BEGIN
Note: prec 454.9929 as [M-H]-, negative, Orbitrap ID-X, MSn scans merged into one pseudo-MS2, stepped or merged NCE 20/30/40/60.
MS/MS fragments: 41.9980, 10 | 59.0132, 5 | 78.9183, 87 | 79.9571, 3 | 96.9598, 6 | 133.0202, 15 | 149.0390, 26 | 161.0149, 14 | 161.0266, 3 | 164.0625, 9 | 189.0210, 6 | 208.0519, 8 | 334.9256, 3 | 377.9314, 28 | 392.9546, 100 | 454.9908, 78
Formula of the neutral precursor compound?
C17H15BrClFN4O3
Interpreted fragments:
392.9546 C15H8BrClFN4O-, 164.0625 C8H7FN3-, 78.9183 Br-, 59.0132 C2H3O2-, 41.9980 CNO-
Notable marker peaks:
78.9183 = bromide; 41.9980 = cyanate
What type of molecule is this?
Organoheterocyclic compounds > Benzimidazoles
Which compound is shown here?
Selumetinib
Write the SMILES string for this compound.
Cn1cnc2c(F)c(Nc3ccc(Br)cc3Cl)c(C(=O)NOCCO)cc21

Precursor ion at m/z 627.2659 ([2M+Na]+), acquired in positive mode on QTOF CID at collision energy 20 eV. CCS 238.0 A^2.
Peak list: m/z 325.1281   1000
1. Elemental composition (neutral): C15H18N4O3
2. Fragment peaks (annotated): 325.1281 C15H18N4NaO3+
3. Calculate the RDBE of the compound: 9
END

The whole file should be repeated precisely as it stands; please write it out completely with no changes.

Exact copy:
Note: prec 454.9929 as [M-H]-, negative, Orbitrap ID-X, MSn scans merged into one pseudo-MS2, stepped or merged NCE 20/30/40/60.
MS/MS fragments: 41.9980, 10 | 59.0132, 5 | 78.9183, 87 | 79.9571, 3 | 96.9598, 6 | 133.0202, 15 | 149.0390, 26 | 161.0149, 14 | 161.0266, 3 | 164.0625, 9 | 189.0210, 6 | 208.0519, 8 | 334.9256, 3 | 377.9314, 28 | 392.9546, 100 | 454.9908, 78
Formula of the neutral precursor compound?
C17H15BrClFN4O3
Interpreted fragments:
392.9546 C15H8BrClFN4O-, 164.0625 C8H7FN3-, 78.9183 Br-, 59.0132 C2H3O2-, 41.9980 CNO-
Notable marker peaks:
78.9183 = bromide; 41.9980 = cyanate
What type of molecule is this?
Organoheterocyclic compounds > Benzimidazoles
Which compound is shown here?
Selumetinib
Write the SMILES string for this compound.
Cn1cnc2c(F)c(Nc3ccc(Br)cc3Cl)c(C(=O)NOCCO)cc21

Precursor ion at m/z 627.2659 ([2M+Na]+), acquired in positive mode on QTOF CID at collision energy 20 eV. CCS 238.0 A^2.
Peak list: m/z 325.1281   1000
1. Elemental composition (neutral): C15H18N4O3
2. Fragment peaks (annotated): 325.1281 C15H18N4NaO3+
3. Calculate the RDBE of the compound: 9